But, instead of building on similarities, Laura says that the Northern Ireland government recently supported reforms to cut assistance benefits for families in need on both sides of the peace walls.
While the reforms include increasing the minimum wage, she says, “That’s not very helpful for people who can’t find jobs.”
Adding, she says, “Welfare cuts have put on so much pressure that a mother has gone to social services to ask them if they will take her children because she can’t feed them. That’s not uncommon, people are desperate; people are panicking. They need help getting a job, feeding their kids, and getting through the winter. People are suffering from stress, depression, anxiety. It’s a massive issue,” she says.
Laura says that SLIG helps by providing social services and mental health counseling, in addition to maintaining the shops and running the pre-school.
But, Jean says funding from the Northern Ireland government isn’t coming through where it’s needed the most.
“They aren’t putting their money where their mouth is. They aren’t even close to putting their money where their mouth is. It’s very frustrating,” says Jean.
Jean acknowledges that the Northern Ireland government provides some funds for community projects, “But its piece meal, different drops to get a youth camp or a project for a couple of weeks. To get core costs to keep your staff in place that’s very difficult. You can’t run projects without staff in place,” she says.
SLIG in danger of closing its doors
Since 2003, much of SLIG’s funding came from Atlantic Philanthropies, a foundation created by Charles “Chuck” Feeney, an Irish entrepreneur whose philosophy is to use his wealth during his lifetime to help people, Laura explains.
But recently, Atlantic Philanthropies announced that its closing its doors after distributing the funds allotted through Feeney’s life estate, which has left SLIG with an uncertain future.
“We don’t know if there will be funding after April,” Jean says.
On the morning of King Williams day, as Gerad, a member of the Catholic community, keeps an eye out on the loyalist parade that’s about to march past the Ardoyne shops, he looks around at the dozens of police land rovers that are standing by in case there’s trouble.
He points out that thousands of pounds have been spent on the police response, “But there’s no money for schools and hospitals (and other services),” he says.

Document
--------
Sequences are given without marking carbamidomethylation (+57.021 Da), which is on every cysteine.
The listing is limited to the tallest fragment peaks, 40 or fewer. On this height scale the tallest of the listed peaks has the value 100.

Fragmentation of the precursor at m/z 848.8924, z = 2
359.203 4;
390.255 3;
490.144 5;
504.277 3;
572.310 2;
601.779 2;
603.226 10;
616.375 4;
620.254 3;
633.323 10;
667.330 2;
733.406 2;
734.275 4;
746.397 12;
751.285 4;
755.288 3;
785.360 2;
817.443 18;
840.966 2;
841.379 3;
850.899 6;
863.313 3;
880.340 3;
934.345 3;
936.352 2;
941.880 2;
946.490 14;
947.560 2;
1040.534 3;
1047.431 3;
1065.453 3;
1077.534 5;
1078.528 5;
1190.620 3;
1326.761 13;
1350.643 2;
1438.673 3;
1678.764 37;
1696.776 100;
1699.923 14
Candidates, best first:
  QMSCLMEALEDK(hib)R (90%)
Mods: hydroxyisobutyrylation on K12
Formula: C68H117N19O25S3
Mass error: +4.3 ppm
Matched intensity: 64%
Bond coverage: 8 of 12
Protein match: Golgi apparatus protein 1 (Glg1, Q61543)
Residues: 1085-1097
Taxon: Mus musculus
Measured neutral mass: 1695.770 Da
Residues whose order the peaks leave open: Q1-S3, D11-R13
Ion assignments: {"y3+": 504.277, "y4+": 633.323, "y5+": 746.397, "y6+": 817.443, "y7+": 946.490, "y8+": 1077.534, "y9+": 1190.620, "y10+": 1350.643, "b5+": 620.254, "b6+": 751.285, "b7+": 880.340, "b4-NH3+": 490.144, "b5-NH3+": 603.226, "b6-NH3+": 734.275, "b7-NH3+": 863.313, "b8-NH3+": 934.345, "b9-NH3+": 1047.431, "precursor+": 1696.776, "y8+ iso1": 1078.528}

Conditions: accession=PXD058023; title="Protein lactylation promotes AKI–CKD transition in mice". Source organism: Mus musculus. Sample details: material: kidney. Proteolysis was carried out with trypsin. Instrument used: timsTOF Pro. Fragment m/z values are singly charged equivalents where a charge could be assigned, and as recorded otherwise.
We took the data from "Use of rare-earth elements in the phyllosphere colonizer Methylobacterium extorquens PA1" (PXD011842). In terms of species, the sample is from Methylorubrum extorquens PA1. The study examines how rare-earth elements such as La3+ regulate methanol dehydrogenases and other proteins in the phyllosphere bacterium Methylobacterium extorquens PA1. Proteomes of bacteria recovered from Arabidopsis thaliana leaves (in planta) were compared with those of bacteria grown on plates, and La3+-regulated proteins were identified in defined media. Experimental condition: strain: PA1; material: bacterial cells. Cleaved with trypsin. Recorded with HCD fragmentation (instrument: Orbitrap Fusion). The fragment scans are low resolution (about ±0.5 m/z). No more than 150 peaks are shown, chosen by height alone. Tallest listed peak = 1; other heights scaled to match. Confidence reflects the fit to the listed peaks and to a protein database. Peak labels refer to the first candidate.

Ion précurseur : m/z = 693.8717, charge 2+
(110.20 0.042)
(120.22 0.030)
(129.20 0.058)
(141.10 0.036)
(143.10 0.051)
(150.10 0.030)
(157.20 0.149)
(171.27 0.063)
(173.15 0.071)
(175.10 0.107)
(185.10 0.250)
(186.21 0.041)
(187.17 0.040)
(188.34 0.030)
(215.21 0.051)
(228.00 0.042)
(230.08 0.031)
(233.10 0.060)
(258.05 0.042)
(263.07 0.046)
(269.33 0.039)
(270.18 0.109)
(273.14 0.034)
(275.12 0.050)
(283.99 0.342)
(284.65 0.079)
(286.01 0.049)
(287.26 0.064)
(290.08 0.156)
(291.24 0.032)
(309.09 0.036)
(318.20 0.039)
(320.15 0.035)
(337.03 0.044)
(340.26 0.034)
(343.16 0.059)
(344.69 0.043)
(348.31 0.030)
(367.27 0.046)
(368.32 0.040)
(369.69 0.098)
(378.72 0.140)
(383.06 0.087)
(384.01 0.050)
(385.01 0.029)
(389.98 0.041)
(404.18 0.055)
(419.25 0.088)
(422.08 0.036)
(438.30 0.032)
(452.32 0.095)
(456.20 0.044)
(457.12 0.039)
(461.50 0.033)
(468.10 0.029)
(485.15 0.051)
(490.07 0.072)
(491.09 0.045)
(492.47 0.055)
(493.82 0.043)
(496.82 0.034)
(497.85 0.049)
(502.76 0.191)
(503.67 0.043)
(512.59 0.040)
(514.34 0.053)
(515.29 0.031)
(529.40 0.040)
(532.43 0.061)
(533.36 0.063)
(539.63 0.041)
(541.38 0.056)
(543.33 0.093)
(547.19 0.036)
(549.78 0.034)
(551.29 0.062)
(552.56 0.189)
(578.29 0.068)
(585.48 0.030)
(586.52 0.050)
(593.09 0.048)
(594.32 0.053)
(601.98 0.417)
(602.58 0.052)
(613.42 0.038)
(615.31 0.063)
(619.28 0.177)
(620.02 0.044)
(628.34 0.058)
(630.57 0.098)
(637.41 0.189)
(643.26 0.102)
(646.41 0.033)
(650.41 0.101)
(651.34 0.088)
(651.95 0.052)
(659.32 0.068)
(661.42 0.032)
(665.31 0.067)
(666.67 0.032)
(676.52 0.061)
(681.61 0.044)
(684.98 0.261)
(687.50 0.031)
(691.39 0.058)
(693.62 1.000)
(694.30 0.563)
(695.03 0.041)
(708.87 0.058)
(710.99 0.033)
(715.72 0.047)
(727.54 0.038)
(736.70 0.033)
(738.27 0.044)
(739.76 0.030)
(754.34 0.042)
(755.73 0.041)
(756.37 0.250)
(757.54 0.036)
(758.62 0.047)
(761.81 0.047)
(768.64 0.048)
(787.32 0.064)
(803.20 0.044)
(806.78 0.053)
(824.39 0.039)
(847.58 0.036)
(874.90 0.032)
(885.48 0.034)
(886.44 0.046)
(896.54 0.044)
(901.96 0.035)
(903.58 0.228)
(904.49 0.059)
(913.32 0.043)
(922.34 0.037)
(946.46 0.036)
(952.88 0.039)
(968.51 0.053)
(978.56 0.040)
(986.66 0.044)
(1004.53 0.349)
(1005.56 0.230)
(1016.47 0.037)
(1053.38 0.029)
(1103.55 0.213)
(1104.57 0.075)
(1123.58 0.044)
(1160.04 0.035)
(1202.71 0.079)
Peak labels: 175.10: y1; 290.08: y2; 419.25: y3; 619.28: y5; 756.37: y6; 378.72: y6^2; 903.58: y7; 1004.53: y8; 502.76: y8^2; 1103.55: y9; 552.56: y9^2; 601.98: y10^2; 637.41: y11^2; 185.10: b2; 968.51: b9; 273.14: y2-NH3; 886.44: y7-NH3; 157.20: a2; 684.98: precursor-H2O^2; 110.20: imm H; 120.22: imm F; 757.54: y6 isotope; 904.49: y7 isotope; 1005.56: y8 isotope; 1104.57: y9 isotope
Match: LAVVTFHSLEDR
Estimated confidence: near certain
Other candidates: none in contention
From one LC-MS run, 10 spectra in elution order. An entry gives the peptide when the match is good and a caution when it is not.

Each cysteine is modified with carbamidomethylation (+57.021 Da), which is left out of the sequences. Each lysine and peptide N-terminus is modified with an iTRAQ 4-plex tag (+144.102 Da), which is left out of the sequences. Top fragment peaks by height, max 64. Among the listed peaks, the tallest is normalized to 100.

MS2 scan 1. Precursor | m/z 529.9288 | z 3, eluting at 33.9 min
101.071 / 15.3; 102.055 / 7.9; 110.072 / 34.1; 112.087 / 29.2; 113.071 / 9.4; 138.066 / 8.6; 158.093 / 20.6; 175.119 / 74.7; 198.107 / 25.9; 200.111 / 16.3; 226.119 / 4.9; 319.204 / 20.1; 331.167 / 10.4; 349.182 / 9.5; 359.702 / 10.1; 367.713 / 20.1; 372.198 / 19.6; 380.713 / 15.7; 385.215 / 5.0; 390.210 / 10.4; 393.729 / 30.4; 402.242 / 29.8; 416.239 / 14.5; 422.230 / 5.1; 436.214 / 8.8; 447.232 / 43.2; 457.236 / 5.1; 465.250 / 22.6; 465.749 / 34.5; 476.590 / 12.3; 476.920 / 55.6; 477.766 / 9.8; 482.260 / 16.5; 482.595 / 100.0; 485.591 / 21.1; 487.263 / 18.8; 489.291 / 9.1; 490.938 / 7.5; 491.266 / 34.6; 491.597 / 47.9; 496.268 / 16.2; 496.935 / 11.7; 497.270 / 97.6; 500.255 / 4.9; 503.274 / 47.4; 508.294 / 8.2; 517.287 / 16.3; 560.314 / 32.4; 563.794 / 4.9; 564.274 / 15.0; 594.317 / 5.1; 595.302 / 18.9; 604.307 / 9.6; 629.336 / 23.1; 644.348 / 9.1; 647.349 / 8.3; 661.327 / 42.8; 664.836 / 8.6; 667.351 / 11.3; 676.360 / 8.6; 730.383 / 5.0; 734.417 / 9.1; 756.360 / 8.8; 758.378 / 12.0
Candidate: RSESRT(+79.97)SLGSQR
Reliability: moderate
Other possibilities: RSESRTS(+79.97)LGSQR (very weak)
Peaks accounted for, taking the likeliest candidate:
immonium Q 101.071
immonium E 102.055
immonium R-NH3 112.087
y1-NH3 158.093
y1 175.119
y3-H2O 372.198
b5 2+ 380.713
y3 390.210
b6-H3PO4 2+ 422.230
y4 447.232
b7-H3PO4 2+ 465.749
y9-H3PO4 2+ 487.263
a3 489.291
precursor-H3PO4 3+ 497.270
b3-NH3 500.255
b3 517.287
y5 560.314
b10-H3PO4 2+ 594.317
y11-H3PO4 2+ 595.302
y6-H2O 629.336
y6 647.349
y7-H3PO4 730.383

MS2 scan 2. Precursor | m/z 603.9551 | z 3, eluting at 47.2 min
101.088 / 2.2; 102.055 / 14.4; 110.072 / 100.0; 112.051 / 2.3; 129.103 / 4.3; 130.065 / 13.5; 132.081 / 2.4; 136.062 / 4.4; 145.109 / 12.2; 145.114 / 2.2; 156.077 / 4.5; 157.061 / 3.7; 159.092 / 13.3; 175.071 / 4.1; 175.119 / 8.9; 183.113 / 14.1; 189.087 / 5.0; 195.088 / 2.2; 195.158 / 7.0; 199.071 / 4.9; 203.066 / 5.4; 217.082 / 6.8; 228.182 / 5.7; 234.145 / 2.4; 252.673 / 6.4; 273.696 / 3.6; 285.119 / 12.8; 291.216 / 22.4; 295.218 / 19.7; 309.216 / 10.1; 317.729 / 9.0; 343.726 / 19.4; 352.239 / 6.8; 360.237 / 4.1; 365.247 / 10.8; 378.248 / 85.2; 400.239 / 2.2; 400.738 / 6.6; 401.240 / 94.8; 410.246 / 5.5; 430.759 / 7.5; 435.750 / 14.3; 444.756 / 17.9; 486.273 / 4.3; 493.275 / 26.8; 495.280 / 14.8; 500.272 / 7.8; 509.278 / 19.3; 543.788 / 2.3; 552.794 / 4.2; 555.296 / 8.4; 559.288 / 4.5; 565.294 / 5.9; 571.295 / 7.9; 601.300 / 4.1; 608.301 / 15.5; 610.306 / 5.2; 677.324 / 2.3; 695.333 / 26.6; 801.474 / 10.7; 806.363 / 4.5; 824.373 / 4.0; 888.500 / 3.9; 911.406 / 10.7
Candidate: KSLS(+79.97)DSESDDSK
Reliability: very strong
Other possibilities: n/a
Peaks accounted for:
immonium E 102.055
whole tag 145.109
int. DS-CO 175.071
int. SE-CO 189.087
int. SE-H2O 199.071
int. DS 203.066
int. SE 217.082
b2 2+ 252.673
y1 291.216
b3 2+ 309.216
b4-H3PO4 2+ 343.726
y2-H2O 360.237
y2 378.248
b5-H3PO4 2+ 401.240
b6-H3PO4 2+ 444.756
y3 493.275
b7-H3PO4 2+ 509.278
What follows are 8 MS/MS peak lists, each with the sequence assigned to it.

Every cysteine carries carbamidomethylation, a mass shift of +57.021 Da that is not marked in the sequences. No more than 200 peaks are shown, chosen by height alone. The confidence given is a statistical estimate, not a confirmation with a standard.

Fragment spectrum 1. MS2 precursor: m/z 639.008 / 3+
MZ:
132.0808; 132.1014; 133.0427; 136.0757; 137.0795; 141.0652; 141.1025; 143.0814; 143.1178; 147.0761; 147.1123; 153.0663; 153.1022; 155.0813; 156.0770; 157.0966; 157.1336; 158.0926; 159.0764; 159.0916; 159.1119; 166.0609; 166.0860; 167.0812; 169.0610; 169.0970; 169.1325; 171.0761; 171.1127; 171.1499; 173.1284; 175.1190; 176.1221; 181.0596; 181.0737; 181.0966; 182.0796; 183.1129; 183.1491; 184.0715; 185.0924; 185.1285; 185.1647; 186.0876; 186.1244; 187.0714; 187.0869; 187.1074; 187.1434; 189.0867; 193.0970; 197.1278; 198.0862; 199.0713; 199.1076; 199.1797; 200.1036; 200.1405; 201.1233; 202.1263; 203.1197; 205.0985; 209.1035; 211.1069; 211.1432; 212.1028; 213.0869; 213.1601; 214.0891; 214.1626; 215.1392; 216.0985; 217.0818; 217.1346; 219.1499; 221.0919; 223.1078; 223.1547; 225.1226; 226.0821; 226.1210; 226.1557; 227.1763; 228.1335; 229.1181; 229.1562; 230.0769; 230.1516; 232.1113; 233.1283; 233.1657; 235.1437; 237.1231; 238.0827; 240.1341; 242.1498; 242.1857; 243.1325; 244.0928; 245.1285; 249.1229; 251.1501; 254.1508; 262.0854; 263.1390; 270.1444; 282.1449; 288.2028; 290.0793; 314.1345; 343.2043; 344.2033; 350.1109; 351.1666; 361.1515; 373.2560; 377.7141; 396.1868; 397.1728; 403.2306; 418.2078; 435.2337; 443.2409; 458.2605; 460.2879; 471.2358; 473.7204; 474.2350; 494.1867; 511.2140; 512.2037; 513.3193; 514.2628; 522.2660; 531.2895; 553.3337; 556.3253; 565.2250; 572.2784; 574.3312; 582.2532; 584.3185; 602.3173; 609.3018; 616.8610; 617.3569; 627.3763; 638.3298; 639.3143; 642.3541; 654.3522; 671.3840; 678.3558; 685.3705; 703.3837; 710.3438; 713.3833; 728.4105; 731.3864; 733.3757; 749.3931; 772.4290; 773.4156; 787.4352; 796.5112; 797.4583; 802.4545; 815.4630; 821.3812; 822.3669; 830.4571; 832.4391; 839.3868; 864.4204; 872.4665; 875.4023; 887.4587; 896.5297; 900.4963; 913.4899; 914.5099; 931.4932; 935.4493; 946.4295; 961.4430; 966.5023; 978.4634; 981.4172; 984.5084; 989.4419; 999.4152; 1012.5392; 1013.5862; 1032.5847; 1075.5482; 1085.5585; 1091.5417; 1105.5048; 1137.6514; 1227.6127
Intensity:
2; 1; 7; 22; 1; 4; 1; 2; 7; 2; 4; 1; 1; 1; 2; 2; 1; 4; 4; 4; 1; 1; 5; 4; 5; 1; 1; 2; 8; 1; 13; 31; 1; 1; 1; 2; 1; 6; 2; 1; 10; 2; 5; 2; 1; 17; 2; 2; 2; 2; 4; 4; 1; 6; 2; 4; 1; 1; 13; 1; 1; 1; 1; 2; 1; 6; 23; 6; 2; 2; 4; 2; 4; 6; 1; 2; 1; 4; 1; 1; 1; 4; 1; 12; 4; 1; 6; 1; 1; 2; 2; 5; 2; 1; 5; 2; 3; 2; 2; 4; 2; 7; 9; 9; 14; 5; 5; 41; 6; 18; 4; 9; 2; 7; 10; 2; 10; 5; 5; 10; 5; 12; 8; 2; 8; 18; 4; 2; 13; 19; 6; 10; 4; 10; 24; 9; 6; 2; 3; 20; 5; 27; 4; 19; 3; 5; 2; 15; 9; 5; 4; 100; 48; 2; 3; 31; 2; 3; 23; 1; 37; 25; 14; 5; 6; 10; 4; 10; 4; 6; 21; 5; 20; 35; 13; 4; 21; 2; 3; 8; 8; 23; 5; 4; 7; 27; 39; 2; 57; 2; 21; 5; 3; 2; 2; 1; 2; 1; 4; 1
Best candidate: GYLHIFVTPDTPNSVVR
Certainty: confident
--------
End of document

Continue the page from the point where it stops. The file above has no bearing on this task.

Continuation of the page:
Back at SLIG in west Belfast, Suzanne says, “It would be good for our own government to start coming into our communities and start seeing what’s actually happening on the ground. Maybe the government would be more supportive of what we’re doing and what we’re trying to achieve.”
As she says this, she points to a statue created by internally-known artist Ralph Sander that depicts the silhouettes of two women on one side and two men on the other. Suzanne says that more than 100 community people from Suffolk, Lenadoon and the surrounding communities watched the unveiling.
Motioning with her hands, Suzanne shows how they covered the statue with their handprints.
“We are using art to bring communities together. It shows that you can come up from the divide and become friends,” says Suzanne.
She adds that the memory of the unveiling will make a difference in her children’s lives, one that is completely opposite of the one she has from her experiences growing up in the area.
“We used to run about at the back of the shops. I remember an (IRA) sniper on the roof shooting down into the community and we would run into our houses. It’s something we grew up with and we got used to living with. We just got used to seeing the army walking about the streets and the paramilitaries wearing combat jackets and baklavas,” she recalls.
Where the rubber meets the road
Reflecting on the needs in the community and how Laura, Suzanne and others are carrying on her work, Jean says that there’s hope at the end of the road.
“Where people have the courage to vote differently; to stop voting along sectarian lines, and start voting real issues that affect people’s lives,” that’s when peace will move off shaky roads to stable ones, she says.
Thinking about it all for a moment, Mary, Marley’s wife, wonders just how long it will all take, “My mama used to say, ‘There will never be peace daughter in my day, but there might be peace in your day.’”
But, Mary says with a sound of deep sadness in her voice, “I can’t see it in our day. I’m hoping for my kid’s sake and my grandkids sake, that it will come someday.”
Hesitating a minute before answering, Laura says, “I think there’s hope. I believe in community spirit.”
In an email from a staffer at the Office of the First Minister Peter Robinson and the deputy First Minister Martin McGuinness funding is available for summer camps, a project to create four urban villages, shared education experiences, cross community youth programs, housing integration and a 10-year program to reduce and eventually remove all interface barriers.
In a statement posted online about next year’s budget, Robinson noted that creating opportunities and tackling disadvantages remains a key priority of his administration.
For more information, www.slig.org